• SWASHBUCKLER, the first major pirate film in years, is old-fashioned, romantic, anything but realistic, only slightly tongue-in-cheek, and first-rate entertainment. Robert Shaw and James Earl Jones head an able cast of derring-do pirates, folk heroes to the people of Jamaica and thorns in the side of the island's utterly corrupt Royal Governor (played with convincing menace by Peter Boyle). Genevieve Bujold turns in a fiery performance as a fearless, liberated and determined young rebel, who enlists the aid of Shaw and his pirates to free her father from Boyle's dungeon. Beau Bridges is comical as the slogan-spouting, ineffectual officer assigned by Boyle to do battle with the pirates. The literate script by Jeffrey Bloom, from a story by Paul Wheeler, bristles with frequent swordplay and sparkling dialogue. Especially effective are a daring rescue of James Earl Jones from the gallows in the film's opening sequence, and a verbal confrontation between Bujold and Boyle near the end. A few of the sequences are deliberately overplayed, but for the most part Swashbuckler is designed to elicit cheers rather than laughter. Rated "PG."
—Charles F. Barr

• THE OMEN is an obvious, contrived and labored effort to cash in on the financial success of The Exorcist. But the enterprise is not likely to succeed, because it shortchanges the audience on every ingredient except explicit gore (including a hideous beheading). The plot, tenuously based upon a Biblical prediction of the coming of the Antichrist, finds a U.S. diplomat and his wife (he wittingly, she unwittingly) bringing up a child who is not their own. By the time he is five, it is obvious that not only is the kid a devil, he is the devil. This is demonstrated by the awful things that happen whenever he gives out with glassy-eyed, significant stares, and by his refusal to go to church. From here on, the plot gets murkier and murkier, despite the best efforts of Gregory Peck and Lee Remick to keep it afloat. All the overworked cliches are present: a pair of guilt-ridden priests, a midnight visit to an abandoned graveyard (why not high noon instead?), an arcane ritual to destroy the Beast from Hell. Worse, The Omen (in sharp contrast to The Exorcist) is suffused with an atmosphere of impotent good and efficacious evil. From the standpoint of believability, the movie's greatest flaw is that regardless of the external evidence, the child simply does not act like Satan reincarnated; he behaves like a five-year-old child. And without this believability, The Omen becomes a pointless exercise in mysticism and gore. Rated "R."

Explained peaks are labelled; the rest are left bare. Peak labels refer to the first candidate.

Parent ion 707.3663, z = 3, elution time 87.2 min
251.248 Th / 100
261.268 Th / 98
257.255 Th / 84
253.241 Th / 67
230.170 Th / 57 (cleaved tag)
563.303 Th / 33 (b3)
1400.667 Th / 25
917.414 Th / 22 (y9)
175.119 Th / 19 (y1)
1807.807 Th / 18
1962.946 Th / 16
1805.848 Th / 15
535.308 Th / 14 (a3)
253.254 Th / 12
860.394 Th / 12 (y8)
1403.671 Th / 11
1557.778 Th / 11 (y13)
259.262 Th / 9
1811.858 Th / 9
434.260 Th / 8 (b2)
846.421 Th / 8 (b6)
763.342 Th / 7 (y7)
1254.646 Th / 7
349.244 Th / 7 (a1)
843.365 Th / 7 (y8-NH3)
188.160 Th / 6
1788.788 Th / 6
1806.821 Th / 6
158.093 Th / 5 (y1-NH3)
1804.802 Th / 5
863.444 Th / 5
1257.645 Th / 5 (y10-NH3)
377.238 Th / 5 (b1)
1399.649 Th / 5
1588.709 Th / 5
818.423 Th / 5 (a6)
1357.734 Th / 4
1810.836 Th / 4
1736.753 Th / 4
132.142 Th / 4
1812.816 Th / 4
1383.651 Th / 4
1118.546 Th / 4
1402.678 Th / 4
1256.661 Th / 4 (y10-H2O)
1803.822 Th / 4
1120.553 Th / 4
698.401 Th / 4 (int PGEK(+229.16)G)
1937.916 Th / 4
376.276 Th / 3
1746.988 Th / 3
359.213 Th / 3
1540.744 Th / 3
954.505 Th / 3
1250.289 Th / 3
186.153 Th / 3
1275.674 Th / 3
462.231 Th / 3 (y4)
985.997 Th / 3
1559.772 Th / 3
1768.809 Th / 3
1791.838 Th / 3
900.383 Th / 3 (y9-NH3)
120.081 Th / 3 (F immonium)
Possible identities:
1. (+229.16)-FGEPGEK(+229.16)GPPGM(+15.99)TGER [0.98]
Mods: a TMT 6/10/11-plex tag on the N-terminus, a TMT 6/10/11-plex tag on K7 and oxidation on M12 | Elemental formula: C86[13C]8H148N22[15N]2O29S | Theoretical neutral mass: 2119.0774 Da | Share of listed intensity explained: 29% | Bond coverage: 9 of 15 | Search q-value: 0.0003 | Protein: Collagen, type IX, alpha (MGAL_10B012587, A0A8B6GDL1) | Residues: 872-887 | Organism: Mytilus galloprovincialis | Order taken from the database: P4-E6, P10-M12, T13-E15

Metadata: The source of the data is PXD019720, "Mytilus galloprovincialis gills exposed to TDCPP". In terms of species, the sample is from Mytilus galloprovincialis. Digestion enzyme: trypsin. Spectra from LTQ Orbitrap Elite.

• Although few science fiction movies have atomic monsters now, the typical sf film is still likely to be a bit of fluff like Logan's Run—heavy on special effects, short on depth. THE MAN WHO FELL TO EARTH is different; it treats serious themes seriously and with great sophistication. Some hardcore sf fans may not like it because it is not a straight-forward action film a la Asimov but unlike many "artsy" films, this one works.

David Bowie plays the alien who comes to Earth on a desperate mission to save his world and, disguised as human, builds a fantastic Howard Hughes-like technological empire. Bowie's characterization is one of the film's strongest points; his sensitive performance, his mysterious manner and strange, beautiful face create an aura that is fascinating and perfect for the role. The performances of the supporting cast (Candy Clark, Rip Torn, Buck Henry) are also outstanding.

Although the style is somewhat avant-garde, it is essentially a romantic, even moralistic, film that indicts power and corruption. The innocent, totally good hero is no threat to humans yet is menaced by a powerful government that considers his innovations "technologically overstimulating" and a threat to the "social ecology." On a psychological level, the hero struggles poignantly against succumbing to the corruptions of this society and to the alienation of being different and the alienation of despair and loss of loved ones.

Because of the style, the story is sometimes obscure but the hypnotic effect of the visual imagery, Bowie's extraordinary performance and the poignancy and power of the themes more than make up for the flaws. It is a beautiful and thoroughly fascinating film. Rated "R."
—Sharon Presley